Dynamically Stretching Results

It may not be a question of 'if' but 'how' you stretch out before training. Not stretching at all can make you a prime candidate for muscle pulls or worse. With that in mind, let's take a look at recent research published in the Journal of Strength and Conditioning Research.

Scientists randomly assigned 24 NCAA Division I wrestlers to either 4-weeks of static or dynamic stretching as a warm-up to training. Power, strength, endurance and agility were measured prior to this period. When it was over, the dynamic stretchers posted 4% improvements in broad jump and medicine ball throw, did 11% more sit ups and 3% more push ups, and exhibited an 11% increase in quad peak muscle torque. Slower run times were the result of more muscle mass.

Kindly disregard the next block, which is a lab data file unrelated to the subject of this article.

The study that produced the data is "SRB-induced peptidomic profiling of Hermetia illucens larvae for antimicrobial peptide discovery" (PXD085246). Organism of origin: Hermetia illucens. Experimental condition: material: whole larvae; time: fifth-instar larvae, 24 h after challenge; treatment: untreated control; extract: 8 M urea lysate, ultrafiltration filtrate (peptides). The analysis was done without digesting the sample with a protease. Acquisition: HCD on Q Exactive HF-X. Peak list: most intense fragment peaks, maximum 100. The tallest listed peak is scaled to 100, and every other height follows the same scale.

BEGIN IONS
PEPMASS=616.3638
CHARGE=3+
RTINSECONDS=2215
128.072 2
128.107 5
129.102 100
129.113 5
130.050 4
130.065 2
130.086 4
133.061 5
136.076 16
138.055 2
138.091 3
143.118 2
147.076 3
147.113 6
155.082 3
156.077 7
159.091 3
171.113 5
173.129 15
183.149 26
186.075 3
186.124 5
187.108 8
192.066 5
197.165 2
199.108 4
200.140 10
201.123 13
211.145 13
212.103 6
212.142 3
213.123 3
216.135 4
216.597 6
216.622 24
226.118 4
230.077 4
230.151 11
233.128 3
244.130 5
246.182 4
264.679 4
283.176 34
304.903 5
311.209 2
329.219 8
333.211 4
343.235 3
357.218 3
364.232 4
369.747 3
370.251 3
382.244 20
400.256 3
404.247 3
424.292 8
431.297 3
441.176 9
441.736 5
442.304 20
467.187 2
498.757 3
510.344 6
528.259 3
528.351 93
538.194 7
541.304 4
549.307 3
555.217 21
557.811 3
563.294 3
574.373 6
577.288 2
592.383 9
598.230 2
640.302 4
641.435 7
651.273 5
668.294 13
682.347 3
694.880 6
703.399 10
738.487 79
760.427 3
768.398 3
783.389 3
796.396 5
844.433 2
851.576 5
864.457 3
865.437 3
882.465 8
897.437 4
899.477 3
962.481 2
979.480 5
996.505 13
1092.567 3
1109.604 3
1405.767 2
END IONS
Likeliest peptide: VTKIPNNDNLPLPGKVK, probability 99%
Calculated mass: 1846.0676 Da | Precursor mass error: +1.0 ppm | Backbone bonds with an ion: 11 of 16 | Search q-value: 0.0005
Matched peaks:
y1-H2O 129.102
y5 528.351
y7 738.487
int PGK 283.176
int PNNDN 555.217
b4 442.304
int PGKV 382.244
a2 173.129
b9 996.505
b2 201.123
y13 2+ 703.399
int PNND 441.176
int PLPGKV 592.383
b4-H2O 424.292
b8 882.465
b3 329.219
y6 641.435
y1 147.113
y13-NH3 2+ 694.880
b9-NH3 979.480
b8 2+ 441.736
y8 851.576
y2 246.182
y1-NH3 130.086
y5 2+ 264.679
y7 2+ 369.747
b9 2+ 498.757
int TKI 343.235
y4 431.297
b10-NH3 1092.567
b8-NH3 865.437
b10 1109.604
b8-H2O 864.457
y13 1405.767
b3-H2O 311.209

The Bigger Picture: Dynamic stretching involves speed of movement (arm circles), momentum (exaggerated kicks) and simulated effort (lunges without weights). Static stretches are slow, controlled movements held against the joint. Like triceps stretching elbows to the head and wall pushing to loosen calves. Whether you're training for a team sport of just beating your own personal best, see if the dynamic technique moves you closer to your goal.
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